The Internet is a powerful distribution platform and its impact on the media industry has been significant. It will continue to be. But the claims that old media is dying are exaggerated. Like radio, other distribution platforms will be around for a long time sharing the stage with a new character - the Internet. Old media companies are adapting, and at some point technologists will realize that old media has become new media too.
Silicon Valley vs. Hollywood
When Silicon Valley veterans speak of the inevitable takeover of Hollywood by Silicon Valley, they usually fail to distinguish between Hollywood’s two primary businesses: content production and content distribution. For a long time, Hollywood had almost unlimited control over both. It’s reluctantly losing some of its control over distribution. However, the primary driver of the entire media business is content production and it always will be because without content, there is nothing to distribute. This gives Hollywood significant leverage. While Silicon Valley has an increasingly loud voice in the content distribution business, its voice in the content production business is, in my opinion, never likely to be anywhere near as significant (outside of possibly working with Hollywood to produce content that is created specifically for Internet distribution). Content is created to entertain and inform people. The culture that is best capable of creating the content that entertains (Hollywood et. al.) is much different than the culture that is often best capable of finding new ways to distribute it (Silicon Valley et. al.).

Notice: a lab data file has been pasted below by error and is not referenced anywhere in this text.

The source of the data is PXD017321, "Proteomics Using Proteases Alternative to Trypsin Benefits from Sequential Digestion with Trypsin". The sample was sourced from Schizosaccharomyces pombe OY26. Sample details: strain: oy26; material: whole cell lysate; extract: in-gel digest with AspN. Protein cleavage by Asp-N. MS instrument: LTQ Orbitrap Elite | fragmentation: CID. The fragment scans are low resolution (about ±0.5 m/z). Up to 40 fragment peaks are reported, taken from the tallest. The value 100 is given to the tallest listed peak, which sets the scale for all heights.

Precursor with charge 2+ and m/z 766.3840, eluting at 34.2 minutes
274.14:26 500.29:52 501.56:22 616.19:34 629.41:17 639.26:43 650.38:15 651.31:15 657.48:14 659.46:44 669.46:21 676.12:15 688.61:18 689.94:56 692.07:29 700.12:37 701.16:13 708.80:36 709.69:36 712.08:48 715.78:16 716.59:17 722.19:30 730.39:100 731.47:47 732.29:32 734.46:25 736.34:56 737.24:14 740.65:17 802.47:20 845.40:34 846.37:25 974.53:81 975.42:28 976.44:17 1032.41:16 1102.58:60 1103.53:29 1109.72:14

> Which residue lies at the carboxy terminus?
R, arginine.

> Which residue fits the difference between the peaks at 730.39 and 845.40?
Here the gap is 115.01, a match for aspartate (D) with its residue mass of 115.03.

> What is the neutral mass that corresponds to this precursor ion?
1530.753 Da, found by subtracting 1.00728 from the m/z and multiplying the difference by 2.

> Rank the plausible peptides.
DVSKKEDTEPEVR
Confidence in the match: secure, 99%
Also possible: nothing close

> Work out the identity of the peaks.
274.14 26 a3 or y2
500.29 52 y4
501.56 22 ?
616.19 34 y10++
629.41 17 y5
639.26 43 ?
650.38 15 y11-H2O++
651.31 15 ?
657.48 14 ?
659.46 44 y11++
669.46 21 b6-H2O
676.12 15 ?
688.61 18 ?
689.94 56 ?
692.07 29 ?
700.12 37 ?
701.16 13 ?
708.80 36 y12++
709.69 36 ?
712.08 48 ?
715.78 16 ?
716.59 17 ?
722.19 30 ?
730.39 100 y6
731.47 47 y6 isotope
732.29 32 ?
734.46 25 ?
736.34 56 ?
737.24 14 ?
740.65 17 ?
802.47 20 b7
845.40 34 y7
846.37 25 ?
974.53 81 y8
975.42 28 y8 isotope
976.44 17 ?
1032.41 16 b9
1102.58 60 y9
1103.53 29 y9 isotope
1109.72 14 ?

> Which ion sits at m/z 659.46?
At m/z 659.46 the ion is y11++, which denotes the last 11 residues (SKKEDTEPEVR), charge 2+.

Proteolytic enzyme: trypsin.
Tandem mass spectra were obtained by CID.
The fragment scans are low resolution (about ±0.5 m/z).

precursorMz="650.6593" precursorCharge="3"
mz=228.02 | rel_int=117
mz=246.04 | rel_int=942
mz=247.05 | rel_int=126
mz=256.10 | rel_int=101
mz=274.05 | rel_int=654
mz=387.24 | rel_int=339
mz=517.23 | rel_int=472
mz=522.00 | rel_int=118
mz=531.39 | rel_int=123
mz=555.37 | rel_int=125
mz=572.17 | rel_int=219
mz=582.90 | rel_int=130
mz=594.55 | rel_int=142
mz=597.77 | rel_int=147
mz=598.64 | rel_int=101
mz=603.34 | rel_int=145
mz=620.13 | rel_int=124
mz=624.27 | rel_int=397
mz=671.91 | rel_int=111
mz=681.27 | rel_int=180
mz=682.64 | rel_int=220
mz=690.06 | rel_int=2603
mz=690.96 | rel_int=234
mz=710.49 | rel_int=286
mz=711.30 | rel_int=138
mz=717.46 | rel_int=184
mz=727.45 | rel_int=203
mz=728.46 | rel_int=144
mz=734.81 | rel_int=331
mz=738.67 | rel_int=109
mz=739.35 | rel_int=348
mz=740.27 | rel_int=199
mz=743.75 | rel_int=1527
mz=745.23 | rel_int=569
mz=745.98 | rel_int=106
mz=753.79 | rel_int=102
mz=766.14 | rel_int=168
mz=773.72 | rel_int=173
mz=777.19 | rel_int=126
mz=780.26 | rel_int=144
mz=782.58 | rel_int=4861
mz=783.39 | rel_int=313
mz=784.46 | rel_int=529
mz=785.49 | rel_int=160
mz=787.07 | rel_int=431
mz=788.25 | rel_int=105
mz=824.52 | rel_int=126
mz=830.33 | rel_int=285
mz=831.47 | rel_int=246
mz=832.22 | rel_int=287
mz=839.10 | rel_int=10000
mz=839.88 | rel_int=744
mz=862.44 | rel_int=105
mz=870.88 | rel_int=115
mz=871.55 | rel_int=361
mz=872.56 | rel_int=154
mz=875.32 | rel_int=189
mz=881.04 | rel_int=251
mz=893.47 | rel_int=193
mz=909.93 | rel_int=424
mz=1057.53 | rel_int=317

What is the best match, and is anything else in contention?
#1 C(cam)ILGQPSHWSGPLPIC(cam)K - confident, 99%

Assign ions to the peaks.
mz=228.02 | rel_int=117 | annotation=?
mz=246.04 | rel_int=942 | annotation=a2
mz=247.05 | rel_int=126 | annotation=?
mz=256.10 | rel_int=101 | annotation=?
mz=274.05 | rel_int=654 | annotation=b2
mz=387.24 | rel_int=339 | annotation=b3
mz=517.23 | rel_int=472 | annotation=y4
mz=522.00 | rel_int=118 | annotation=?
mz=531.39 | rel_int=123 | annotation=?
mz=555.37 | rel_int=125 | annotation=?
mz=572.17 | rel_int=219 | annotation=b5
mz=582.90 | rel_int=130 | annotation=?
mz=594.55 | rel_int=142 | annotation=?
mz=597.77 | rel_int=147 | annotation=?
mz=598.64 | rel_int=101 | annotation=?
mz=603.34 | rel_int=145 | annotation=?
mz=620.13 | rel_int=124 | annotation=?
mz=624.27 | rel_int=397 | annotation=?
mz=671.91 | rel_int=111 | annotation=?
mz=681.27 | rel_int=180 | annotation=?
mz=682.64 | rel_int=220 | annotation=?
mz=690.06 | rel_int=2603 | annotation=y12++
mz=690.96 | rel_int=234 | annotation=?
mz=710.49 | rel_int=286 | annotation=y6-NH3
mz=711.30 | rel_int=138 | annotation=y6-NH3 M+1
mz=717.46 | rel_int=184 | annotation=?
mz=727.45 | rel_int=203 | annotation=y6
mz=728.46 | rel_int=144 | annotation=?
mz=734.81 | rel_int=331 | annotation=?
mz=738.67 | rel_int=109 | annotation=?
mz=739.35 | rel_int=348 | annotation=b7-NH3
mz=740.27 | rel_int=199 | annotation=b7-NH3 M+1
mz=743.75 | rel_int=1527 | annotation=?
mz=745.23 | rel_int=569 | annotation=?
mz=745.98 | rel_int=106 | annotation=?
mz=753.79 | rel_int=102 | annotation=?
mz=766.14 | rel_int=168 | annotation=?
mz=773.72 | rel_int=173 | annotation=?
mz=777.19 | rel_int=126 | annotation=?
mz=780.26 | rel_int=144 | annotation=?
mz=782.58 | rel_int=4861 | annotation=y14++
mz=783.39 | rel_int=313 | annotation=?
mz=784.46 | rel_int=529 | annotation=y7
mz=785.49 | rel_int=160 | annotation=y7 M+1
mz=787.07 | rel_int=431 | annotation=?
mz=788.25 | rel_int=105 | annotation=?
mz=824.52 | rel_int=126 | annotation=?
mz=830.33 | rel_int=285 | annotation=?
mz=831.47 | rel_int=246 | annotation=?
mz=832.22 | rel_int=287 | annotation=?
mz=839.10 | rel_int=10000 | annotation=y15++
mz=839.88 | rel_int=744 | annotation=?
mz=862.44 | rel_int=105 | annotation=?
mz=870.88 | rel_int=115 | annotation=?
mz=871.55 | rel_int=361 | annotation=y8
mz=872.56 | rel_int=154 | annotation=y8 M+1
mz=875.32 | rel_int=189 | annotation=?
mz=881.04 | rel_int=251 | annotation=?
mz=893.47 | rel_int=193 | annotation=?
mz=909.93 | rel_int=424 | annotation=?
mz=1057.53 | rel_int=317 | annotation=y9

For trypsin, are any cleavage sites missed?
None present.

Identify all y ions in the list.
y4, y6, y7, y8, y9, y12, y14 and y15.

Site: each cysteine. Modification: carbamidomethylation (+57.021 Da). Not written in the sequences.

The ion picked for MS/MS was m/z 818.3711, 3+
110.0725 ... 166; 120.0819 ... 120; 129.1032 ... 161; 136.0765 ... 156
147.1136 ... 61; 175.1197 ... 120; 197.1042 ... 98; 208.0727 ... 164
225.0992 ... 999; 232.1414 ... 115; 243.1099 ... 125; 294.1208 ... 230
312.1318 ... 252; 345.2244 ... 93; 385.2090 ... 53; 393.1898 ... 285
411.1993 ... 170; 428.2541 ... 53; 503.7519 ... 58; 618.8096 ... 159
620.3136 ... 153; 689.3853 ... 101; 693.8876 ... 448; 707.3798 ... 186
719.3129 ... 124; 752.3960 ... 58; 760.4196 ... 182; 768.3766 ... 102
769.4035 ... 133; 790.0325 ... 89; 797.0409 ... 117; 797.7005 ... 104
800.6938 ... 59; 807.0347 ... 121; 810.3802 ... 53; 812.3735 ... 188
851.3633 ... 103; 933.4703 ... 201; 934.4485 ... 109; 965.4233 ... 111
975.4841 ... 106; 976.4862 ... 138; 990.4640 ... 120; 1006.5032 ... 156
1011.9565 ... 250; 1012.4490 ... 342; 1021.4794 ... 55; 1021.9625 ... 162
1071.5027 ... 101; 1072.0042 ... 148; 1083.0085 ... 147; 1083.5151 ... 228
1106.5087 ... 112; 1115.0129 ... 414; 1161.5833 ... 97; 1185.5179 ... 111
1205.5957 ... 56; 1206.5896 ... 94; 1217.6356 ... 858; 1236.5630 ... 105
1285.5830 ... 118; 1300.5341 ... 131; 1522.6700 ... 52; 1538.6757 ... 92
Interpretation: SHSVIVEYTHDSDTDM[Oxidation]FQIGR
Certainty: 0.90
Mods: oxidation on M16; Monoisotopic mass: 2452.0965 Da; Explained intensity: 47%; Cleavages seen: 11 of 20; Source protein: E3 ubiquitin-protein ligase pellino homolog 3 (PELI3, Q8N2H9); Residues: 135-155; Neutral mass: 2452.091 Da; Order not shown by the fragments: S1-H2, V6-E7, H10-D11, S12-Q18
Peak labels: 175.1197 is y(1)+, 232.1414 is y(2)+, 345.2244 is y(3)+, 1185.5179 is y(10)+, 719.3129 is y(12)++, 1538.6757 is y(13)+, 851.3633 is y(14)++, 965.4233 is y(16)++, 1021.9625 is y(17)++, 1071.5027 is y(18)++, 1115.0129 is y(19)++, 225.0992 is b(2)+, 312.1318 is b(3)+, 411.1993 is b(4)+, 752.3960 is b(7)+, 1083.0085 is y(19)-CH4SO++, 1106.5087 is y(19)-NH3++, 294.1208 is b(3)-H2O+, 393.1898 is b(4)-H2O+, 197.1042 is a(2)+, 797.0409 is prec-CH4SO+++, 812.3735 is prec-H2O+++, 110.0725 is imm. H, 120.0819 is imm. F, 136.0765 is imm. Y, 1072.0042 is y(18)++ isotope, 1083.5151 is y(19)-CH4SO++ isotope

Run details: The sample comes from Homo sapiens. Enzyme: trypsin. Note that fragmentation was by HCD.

So what does this all mean in the grand scheme of things? Hollywood and Silicon Valley are going through a courtship process and will eventually find that even though they don’t always like each other, they’re better off together than without each other. With a little honesty, respect and understanding, it’s a marriage that just might last. And because Hollywood knows how to have a little more fun that Silicon Valley, the wedding is best held at the Casa del Mar and the after party at the Playboy Mansion.